To prevent these injustices from continuing, we called for all of Belarus’s political prisoners to be immediately released, including Viasna members Ales Bialiatski, Valiantsin Stefanovic, Uladzimir Labkovich, Marfa Rabkova and Andrei Chapiuk. We also urged the UN to establish an independent body to investigate the situation in the country.
Right Livelihood, CEJIL and RDI delivered a joint statement to bring awareness to the ongoing humanitarian crisis among indigenous peoples living on the Caribbean Coast of Nicaragua. The statement followed a recent UN report detailing the Nicaraguan military’s increased presence in indigenous communities.
We alerted the Council to the genocidal practices used by settlers in indigenous communities, including forced displacements, armed attacks, rape and murder. Those who commit these crimes enjoy complete impunity.
To put an end to this crisis, we asked the Council to urge Nicaragua to immediately remove armed settlers from indigenous territories and to carry out fair, independent investigations into all violations committed.
Right Livelihood, CEJIL and RDI raised concern about the impact of the Green Climate Fund’s BioClima project on Nicaragua’s indigenous peoples. The fund, created under the United Nations Framework Convention on Climate Change, is intended to help countries reduce the effects of climate change but is often manipulated by national governments to finance politically motivated projects.
The BioClimate project in Nicaragua is particularly dangerous, we told the Council, due to its potential to irreversibly damage indigenous peoples’ land and resources, as well as exacerbate the violence against and forced displacement of local communities. While indigenous leaders have been consulted on the project, these consultations take place within a climate of fear as these leaders are routinely criminalised and prosecuted by the government.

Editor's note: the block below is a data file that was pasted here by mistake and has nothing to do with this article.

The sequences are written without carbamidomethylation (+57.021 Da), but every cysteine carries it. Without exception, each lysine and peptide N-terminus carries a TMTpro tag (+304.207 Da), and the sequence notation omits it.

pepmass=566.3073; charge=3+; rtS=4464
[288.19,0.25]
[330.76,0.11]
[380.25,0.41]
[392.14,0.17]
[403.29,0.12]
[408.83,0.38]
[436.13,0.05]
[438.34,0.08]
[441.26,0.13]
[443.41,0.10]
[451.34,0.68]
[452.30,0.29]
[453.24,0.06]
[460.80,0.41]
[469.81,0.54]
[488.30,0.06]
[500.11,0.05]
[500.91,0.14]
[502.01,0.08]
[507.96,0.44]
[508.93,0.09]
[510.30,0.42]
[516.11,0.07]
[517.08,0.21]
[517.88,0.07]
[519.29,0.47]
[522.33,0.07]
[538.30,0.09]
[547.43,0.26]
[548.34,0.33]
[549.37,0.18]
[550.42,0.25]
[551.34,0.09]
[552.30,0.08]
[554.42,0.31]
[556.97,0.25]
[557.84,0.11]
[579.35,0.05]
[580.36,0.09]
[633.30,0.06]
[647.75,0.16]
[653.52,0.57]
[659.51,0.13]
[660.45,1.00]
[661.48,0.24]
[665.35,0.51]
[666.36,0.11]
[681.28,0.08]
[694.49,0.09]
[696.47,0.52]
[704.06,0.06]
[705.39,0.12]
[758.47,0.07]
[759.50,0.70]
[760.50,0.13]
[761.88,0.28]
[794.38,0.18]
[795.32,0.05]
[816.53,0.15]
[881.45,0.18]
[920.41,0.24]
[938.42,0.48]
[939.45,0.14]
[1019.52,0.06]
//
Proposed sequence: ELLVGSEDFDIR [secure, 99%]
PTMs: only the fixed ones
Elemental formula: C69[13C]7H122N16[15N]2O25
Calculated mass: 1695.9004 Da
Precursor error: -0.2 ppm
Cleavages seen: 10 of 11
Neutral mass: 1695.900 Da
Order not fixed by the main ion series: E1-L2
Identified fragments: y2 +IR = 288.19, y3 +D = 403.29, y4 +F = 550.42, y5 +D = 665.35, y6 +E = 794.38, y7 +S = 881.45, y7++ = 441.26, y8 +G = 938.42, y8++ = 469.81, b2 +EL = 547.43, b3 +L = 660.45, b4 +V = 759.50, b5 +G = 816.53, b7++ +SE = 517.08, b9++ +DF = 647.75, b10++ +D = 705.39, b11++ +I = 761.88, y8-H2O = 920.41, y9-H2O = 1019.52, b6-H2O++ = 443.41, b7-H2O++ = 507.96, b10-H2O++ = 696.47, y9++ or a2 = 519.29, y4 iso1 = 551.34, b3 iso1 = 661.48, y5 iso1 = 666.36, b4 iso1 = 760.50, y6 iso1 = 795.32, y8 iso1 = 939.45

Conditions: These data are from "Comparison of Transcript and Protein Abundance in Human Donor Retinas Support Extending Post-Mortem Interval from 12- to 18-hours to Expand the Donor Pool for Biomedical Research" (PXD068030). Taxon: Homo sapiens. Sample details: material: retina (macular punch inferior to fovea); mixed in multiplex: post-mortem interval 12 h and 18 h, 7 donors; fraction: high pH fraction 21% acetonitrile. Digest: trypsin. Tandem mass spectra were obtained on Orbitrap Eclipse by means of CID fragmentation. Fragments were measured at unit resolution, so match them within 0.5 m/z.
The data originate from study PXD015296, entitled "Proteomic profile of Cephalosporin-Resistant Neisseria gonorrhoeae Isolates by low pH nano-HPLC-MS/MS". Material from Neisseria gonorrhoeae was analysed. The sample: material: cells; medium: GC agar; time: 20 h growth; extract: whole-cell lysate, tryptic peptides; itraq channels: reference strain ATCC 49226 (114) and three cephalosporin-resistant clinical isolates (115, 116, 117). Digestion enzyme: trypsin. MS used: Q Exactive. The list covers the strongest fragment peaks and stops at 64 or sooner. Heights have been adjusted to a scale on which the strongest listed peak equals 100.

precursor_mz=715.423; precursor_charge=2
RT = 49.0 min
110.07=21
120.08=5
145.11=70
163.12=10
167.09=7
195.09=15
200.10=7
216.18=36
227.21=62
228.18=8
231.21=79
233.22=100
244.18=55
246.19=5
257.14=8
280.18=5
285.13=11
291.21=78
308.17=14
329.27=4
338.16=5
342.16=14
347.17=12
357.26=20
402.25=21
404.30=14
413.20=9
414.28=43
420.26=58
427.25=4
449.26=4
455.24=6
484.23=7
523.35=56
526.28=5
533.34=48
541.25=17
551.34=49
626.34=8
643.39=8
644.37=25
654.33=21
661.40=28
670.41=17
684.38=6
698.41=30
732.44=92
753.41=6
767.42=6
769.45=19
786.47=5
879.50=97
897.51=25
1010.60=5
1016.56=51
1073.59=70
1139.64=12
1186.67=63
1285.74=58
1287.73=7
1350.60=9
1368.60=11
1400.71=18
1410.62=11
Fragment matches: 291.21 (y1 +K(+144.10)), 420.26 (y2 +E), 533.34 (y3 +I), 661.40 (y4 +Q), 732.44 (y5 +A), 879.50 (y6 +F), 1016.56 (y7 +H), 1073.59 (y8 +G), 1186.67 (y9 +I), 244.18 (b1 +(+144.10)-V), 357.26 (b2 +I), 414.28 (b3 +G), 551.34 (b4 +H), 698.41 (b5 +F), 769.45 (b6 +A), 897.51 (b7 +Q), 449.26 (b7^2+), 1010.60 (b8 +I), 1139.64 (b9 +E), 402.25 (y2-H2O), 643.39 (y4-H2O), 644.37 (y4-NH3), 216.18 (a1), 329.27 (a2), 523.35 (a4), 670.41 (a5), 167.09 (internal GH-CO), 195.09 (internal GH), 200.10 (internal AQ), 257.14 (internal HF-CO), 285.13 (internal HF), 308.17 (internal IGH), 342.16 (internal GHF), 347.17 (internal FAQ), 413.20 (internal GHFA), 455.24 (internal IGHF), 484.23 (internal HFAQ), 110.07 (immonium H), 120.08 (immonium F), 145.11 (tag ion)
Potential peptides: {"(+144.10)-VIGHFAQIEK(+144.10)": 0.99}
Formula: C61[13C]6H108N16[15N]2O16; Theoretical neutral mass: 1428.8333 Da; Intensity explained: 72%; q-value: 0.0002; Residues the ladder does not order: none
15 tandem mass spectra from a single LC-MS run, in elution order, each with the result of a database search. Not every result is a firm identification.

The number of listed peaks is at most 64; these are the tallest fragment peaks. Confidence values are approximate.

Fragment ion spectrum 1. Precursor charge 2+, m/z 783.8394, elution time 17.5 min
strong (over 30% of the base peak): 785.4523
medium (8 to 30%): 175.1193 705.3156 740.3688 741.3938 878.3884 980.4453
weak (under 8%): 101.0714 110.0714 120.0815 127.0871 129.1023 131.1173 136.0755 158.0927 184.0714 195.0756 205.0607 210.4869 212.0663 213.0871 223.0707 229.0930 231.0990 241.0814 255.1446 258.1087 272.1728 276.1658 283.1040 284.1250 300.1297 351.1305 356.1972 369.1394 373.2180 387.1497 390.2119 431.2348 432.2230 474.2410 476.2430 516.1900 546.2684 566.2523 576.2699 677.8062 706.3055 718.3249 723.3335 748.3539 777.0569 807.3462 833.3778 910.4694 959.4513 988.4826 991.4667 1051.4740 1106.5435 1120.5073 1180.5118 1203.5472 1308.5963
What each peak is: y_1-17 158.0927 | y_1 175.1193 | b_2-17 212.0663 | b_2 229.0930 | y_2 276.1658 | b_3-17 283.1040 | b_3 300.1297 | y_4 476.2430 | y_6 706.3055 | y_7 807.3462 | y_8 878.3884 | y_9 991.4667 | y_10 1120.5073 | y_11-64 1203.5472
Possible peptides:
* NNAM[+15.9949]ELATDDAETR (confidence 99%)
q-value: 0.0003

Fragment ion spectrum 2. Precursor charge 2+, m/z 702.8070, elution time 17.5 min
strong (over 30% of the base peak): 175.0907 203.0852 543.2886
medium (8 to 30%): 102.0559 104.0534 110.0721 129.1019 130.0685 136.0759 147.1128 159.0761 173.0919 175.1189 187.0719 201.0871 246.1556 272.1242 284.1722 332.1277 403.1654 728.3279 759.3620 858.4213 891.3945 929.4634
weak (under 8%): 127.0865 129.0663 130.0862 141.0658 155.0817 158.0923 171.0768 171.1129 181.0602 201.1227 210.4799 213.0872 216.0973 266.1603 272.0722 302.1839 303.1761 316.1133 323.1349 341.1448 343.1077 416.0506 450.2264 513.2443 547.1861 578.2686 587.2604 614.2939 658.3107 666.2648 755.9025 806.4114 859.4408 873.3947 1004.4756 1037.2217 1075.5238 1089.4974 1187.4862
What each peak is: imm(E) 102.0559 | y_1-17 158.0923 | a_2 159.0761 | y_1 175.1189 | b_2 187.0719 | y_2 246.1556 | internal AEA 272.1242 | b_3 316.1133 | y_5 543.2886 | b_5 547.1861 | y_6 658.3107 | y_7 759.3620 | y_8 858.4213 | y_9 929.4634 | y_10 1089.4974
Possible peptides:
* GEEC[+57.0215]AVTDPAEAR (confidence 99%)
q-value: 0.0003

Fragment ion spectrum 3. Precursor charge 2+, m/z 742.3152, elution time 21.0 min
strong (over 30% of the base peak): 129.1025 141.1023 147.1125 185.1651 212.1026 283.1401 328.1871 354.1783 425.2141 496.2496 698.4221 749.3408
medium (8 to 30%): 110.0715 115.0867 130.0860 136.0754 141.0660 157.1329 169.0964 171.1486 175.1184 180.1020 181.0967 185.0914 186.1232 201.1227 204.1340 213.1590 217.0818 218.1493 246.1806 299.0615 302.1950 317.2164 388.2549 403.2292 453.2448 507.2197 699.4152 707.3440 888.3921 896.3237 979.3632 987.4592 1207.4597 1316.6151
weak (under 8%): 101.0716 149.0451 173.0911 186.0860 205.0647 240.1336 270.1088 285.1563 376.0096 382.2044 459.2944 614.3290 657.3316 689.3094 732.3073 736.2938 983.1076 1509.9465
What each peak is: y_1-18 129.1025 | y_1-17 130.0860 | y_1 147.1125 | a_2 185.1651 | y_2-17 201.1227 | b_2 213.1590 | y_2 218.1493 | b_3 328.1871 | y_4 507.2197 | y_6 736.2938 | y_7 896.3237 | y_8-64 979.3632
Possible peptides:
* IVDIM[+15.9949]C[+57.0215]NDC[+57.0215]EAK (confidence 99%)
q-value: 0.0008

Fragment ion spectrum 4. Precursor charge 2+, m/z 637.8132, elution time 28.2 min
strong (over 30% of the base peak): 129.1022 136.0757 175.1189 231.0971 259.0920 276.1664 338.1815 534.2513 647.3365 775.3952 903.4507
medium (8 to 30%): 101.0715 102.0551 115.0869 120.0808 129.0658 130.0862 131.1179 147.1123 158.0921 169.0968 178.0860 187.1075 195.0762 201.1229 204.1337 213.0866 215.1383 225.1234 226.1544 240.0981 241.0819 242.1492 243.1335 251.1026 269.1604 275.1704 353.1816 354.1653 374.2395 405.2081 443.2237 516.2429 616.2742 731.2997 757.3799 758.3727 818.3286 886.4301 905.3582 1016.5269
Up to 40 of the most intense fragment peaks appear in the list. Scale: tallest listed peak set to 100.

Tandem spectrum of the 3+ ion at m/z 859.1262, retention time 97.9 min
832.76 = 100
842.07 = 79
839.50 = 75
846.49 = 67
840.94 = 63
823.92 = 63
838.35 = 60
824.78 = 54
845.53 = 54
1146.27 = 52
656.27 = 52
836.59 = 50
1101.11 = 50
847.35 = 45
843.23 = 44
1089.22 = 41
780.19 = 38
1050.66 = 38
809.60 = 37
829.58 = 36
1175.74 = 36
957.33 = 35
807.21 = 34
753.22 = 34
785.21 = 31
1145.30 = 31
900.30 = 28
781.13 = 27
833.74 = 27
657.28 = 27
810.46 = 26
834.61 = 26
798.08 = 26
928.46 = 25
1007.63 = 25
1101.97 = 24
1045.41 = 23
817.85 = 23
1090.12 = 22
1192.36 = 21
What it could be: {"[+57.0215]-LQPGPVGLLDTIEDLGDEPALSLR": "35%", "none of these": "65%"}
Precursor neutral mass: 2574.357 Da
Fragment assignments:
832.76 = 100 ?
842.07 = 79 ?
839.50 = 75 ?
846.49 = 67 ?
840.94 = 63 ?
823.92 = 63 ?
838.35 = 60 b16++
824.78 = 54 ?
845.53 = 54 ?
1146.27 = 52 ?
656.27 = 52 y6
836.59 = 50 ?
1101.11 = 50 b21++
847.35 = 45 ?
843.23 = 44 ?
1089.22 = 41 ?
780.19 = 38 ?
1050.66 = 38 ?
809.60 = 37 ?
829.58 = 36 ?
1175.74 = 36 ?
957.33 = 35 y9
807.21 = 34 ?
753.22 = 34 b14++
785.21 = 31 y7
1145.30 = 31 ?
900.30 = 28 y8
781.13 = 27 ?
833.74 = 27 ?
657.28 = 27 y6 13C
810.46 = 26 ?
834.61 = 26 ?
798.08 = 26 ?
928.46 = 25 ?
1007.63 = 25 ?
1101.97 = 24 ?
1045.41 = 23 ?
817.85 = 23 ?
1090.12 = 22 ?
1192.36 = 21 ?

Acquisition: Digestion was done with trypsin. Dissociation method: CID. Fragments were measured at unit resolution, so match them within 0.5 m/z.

To amend this situation, we called on the Council to ensure Nicaragua terminates the project, removes illegal settlers from indigenous lands, and going forward, receives indigenous communities’ free, prior and informed consent to projects on their land.
Right Livelihood brought attention to reprisals against human rights defenders in Western Sahara, Belarus and Saudi Arabia. Right Livelihood Laureates Aminatou Haidar, Viasna and Mohammad al-Qahtani have all been victims of this alarming trend.
In Western Sahara, advocates for the Sahrawi people’s right to self-determination are systematically retaliated against, we told the Council. One such activist is 2019 Right Livelihood Laureate Aminatou Haidar, who lives under constant threat and surveillance.
The Belarusian human rights organisation Viasna, which received the Right Livelihood Award in 2020, has also been victimised by the state’s repression of civil society. After being designated an “extremist formation” in August 2023, those affiliated with Viasna are at an even greater risk of being retaliated against.
We also highlighted the repression of peaceful Saudi activists who often face severe consequences, including death sentences, unjust retrials and forced disappearances. Mohammed al-Qahtani, a 2018 Right Livelihood Laureate, has been forcibly disappeared since October 24, 2022.
In our final statement, in partnership with the Instance Sahraouie contre l’Occupation Marocaine (ISACOM), we addressed the dire human rights situation in Western Sahara, a territory that has been under Moroccan occupation since 1975.
Morocco, as the occupying power, lacks the legal authority to impose its laws on Western Sahara or claim it as part of its territory, we told the Council. We also raised concerns about Morocco’s continuous violations and noted some UN member states’ silence or implicit support for these violations.
The statement highlighted severe human rights restrictions in Western Sahara, including suppression of Sahrawi people’s freedom of expression, assembly and association, often turning violent. Advocates for Sahrawi self-determination face reprisals such as asset freezes, torture and arbitrary arrests.
We urged Council members to denounce Morocco’s actions and requested an urgent debate on the situation in Western Sahara.